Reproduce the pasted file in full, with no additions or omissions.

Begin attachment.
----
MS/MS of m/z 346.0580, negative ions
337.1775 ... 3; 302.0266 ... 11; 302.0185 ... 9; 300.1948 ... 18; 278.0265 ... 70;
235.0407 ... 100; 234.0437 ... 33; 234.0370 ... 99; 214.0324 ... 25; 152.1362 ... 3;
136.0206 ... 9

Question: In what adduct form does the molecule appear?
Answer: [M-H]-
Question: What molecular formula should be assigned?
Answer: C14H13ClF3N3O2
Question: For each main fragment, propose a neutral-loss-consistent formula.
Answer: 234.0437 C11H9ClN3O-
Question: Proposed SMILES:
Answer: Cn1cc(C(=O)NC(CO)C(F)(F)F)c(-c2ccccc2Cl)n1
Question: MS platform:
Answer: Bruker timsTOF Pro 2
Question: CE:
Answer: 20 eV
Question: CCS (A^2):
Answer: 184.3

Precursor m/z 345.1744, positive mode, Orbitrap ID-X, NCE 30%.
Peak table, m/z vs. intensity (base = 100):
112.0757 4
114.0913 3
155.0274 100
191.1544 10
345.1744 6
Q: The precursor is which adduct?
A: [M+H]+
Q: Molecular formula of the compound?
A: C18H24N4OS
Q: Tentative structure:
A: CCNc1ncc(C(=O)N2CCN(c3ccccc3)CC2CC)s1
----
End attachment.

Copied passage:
MS/MS of m/z 346.0580, negative ions
337.1775 ... 3; 302.0266 ... 11; 302.0185 ... 9; 300.1948 ... 18; 278.0265 ... 70;
235.0407 ... 100; 234.0437 ... 33; 234.0370 ... 99; 214.0324 ... 25; 152.1362 ... 3;
136.0206 ... 9

Question: In what adduct form does the molecule appear?
Answer: [M-H]-
Question: What molecular formula should be assigned?
Answer: C14H13ClF3N3O2
Question: For each main fragment, propose a neutral-loss-consistent formula.
Answer: 234.0437 C11H9ClN3O-
Question: Proposed SMILES:
Answer: Cn1cc(C(=O)NC(CO)C(F)(F)F)c(-c2ccccc2Cl)n1
Question: MS platform:
Answer: Bruker timsTOF Pro 2
Question: CE:
Answer: 20 eV
Question: CCS (A^2):
Answer: 184.3

Precursor m/z 345.1744, positive mode, Orbitrap ID-X, NCE 30%.
Peak table, m/z vs. intensity (base = 100):
112.0757 4
114.0913 3
155.0274 100
191.1544 10
345.1744 6
Q: The precursor is which adduct?
A: [M+H]+
Q: Molecular formula of the compound?
A: C18H24N4OS
Q: Tentative structure:
A: CCNc1ncc(C(=O)N2CCN(c3ccccc3)CC2CC)s1